Once the cooktop was installed, we discovered that one of the burners did not light, so we called a technician out from Sears to fix the problem. He diagnosed that the problem was with some of the parts we were shipped with the cooktop. He ordered some replacement parts and went on his way. When the parts arrived at our house, we installed them (they were very, very, very easy to install) and tried the burner. The burner lit right up. However, the parts were different colors from the rest of the cooktop. So, I spent over thirty minutes on the telephone yesterday with Sears trying to get them to ship us the correct parts in the correct color. In the process, I spoke with no less than six different people and was twice transferred to some anonymous office that was closed. Nice. If we cannot get the right part in the right color soon, I'll just place another service call saying that the burner won't light. When the technician comes out to fix the problem (again), I'll just have him order the correct part in the correct color. That will cost Sears a ton of money, but if their telephone agents are morons, that's the price they'll have to pay.

In addition, I've been busy rewiring the basement. The electrical work down there is a mess. So, I've been installing outlets where they are needed and fixing others, as necessary. All of the lights down there were activated by pull-chains, so I've also been replacing the pull chains with light switches, which makes everything look much nicer.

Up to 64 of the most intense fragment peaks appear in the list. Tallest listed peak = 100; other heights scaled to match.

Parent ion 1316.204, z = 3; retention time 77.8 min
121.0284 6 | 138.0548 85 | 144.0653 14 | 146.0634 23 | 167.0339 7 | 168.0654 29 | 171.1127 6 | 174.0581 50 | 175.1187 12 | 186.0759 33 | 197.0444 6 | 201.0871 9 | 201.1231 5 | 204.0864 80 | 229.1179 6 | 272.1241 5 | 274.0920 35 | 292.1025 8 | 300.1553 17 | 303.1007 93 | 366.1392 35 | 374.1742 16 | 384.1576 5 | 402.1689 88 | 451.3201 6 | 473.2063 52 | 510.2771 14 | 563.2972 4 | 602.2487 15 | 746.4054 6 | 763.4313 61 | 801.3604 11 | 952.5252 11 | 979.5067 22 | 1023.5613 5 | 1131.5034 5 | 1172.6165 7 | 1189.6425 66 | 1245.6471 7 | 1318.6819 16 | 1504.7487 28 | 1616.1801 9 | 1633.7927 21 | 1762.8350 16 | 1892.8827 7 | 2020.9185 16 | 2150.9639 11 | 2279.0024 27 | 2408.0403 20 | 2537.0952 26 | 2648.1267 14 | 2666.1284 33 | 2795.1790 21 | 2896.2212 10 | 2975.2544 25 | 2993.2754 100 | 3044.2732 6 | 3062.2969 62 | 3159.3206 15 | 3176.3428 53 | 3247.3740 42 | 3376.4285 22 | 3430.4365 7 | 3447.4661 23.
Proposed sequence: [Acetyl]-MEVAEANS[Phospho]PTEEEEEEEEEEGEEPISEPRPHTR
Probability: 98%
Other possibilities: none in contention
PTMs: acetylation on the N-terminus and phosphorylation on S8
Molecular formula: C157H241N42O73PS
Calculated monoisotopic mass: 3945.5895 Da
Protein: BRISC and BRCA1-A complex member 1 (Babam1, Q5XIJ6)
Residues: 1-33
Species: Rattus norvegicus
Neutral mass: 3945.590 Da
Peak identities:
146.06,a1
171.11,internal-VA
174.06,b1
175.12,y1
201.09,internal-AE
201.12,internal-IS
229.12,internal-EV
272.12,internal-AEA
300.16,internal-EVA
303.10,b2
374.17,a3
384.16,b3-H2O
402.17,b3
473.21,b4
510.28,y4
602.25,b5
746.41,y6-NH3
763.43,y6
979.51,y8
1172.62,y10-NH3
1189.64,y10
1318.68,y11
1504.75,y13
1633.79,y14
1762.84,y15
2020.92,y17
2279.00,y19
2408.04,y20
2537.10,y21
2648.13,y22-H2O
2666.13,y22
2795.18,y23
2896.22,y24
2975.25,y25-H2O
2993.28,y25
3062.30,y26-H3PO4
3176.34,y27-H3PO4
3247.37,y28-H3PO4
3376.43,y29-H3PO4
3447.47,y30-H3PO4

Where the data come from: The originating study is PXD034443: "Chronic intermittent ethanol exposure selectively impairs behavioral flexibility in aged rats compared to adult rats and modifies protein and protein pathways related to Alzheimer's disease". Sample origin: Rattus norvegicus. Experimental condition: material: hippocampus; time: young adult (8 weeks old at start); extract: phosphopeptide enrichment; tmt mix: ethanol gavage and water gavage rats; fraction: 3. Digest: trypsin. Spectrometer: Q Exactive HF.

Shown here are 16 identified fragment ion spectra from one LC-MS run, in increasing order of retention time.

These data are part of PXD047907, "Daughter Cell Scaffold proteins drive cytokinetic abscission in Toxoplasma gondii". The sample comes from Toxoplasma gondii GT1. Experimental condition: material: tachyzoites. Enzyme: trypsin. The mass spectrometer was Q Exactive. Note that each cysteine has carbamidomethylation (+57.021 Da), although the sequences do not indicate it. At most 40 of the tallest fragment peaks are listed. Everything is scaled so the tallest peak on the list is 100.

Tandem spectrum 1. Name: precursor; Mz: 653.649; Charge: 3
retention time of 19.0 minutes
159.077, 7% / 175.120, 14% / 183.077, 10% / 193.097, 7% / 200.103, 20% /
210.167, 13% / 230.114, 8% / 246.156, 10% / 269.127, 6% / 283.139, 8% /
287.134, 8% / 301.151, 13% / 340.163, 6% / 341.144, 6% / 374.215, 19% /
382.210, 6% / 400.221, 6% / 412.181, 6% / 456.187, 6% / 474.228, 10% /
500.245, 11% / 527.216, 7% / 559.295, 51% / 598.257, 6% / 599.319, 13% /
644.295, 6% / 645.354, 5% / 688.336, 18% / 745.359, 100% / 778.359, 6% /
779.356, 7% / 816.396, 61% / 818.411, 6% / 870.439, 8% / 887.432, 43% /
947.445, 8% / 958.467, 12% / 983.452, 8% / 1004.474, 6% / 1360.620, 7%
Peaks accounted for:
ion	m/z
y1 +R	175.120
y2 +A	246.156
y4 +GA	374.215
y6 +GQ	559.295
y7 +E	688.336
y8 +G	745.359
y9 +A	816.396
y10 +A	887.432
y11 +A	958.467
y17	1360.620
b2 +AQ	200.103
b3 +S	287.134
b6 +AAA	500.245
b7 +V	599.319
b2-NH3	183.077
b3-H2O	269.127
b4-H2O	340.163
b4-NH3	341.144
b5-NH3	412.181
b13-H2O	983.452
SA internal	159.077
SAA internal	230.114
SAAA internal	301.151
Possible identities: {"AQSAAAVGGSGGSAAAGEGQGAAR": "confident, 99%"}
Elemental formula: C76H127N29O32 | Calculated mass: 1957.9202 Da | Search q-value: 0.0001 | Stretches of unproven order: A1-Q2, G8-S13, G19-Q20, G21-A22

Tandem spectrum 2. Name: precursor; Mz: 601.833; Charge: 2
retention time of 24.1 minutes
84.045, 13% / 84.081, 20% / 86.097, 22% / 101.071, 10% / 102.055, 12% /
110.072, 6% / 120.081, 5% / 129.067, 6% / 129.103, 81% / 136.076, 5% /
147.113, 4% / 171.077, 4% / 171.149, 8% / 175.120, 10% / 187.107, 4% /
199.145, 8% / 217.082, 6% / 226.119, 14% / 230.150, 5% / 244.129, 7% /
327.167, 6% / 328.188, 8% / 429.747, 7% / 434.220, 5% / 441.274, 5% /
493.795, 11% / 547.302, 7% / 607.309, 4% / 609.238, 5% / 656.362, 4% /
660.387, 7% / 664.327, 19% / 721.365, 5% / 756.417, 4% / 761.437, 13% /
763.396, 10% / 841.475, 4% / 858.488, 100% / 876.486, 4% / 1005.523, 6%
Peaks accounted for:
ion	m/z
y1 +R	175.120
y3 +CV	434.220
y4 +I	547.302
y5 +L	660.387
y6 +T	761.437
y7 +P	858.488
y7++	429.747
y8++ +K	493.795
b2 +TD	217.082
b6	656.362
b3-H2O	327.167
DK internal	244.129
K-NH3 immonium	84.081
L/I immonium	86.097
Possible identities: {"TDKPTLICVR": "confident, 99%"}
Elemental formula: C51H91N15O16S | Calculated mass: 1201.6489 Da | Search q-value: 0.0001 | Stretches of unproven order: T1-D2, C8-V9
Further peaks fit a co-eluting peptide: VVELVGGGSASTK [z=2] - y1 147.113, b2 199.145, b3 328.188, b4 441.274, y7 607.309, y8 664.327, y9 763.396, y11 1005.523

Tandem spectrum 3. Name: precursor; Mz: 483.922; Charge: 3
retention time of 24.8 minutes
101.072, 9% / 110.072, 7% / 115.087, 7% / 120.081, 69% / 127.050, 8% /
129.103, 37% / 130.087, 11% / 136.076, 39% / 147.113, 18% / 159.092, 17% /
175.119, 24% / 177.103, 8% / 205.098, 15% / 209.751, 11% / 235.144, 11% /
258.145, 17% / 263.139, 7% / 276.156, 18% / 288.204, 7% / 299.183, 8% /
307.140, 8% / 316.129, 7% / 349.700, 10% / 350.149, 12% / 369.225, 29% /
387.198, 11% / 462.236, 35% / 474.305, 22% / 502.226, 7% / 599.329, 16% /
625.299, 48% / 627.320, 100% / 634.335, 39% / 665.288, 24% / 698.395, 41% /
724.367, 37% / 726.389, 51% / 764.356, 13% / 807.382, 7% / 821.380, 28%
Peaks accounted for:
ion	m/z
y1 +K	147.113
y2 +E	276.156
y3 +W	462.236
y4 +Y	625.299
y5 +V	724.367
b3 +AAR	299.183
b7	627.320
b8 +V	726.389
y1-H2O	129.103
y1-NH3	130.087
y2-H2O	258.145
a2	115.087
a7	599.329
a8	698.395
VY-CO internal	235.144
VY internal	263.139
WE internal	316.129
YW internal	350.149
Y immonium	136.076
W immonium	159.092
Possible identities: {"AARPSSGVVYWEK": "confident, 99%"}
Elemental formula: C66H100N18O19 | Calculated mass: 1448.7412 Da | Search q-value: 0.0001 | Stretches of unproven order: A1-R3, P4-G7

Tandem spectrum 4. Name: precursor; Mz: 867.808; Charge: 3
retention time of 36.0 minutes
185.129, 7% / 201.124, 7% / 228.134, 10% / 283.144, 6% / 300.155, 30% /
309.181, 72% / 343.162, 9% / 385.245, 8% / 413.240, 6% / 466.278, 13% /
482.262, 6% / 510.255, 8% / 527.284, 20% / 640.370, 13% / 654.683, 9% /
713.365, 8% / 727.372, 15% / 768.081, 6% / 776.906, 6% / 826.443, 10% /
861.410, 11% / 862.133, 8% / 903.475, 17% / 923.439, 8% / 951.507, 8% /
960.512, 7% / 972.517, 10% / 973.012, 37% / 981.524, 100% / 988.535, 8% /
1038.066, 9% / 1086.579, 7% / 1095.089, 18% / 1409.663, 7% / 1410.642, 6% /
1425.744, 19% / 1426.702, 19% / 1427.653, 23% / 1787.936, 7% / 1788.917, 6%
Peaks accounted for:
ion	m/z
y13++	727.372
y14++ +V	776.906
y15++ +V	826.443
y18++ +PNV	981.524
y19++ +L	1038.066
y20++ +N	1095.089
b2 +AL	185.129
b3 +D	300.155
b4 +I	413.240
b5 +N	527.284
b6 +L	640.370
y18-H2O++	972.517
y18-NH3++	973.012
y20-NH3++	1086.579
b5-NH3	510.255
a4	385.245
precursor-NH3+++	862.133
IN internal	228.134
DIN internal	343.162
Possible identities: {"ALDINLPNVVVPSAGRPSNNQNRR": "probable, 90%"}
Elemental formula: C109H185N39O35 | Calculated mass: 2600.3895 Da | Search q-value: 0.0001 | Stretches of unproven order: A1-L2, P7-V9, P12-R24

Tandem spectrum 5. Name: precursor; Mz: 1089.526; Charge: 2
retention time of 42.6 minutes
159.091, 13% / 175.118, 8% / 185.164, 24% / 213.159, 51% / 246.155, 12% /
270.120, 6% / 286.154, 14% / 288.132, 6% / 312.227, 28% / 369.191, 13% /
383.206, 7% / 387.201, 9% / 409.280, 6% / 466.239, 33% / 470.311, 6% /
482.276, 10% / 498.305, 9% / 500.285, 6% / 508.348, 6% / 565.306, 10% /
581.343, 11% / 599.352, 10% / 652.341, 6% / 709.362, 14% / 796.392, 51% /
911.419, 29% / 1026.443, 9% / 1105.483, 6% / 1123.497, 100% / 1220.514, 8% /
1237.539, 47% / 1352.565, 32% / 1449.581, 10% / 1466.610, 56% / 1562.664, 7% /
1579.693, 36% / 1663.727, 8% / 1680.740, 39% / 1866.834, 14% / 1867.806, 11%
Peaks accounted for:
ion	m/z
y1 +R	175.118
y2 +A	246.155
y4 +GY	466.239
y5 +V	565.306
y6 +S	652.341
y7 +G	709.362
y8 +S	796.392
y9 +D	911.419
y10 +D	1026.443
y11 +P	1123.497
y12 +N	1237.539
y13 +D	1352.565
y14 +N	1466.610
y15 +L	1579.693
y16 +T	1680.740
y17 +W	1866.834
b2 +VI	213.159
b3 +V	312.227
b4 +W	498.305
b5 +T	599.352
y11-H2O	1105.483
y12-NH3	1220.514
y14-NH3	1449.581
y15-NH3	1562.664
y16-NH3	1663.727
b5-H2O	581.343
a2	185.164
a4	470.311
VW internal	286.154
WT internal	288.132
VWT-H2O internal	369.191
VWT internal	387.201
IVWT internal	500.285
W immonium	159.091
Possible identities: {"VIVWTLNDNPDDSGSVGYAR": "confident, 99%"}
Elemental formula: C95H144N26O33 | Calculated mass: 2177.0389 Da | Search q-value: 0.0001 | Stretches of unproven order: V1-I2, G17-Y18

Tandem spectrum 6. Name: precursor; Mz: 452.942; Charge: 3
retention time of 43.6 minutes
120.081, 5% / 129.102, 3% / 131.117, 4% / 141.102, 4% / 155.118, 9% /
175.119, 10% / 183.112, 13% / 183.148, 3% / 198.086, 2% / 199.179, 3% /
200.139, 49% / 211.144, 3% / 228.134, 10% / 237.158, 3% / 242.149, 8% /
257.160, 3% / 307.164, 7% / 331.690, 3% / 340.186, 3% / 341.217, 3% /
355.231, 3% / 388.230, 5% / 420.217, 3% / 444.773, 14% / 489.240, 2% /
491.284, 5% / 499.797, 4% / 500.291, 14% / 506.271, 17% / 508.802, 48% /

At some point in the past, a few cheap fluorescent fixtures were installed in the basement to provide light. These were powered by a series of adapters and extension cords that plugged in to the cheap, ceramic, pull chain light sockets. So, I'm replacing the whole mess with properly wired sockets and light switches. The work isn't done, but it is proceding nicely.

Last week, I also discovered that bathroom vent fan was never properly vented to the outdoors. As such, all the hot, humid air that was being pulled from the bathroom by the fan was being dumped into the space above the soffits without any sort of venting. So, I had to cut a new hole in the soffit and install some additional ducting on the old bathroom fan ducting so that the fan now blows air from the bathroom out the new hole in the soffits. Now we can see that the bathroom air is being properly vented on really cold days. When the hot humid air vented from the bathroom hits the cold outdoor air, we can see plenty of condensation and fog forming.

Sarah and I baked up a storm before Christmas. We made peppermint swirl cookies, cutout cookies, gingerbread cutout cookies, and almond bark pretzels. I'm only being honest when I say that all of them turned out quite well.

For Christmas, Sarah, Dalla, and I traveled to South Dakota to visit my parents. My sister flew out from Boston to join the clan on Christmas day. We did all of the traditional family stuff, but we also went geocaching around my hometown on Sunday. It was cold, but fun, as we found three out of four caches that day.

Ira, so far, has managed to avoid his seasonal trip into the refridgerator. I'm hoping to get him started with hibernation in the next day or so. Then, he'll be in one of our crisper drawers for the better part of two months.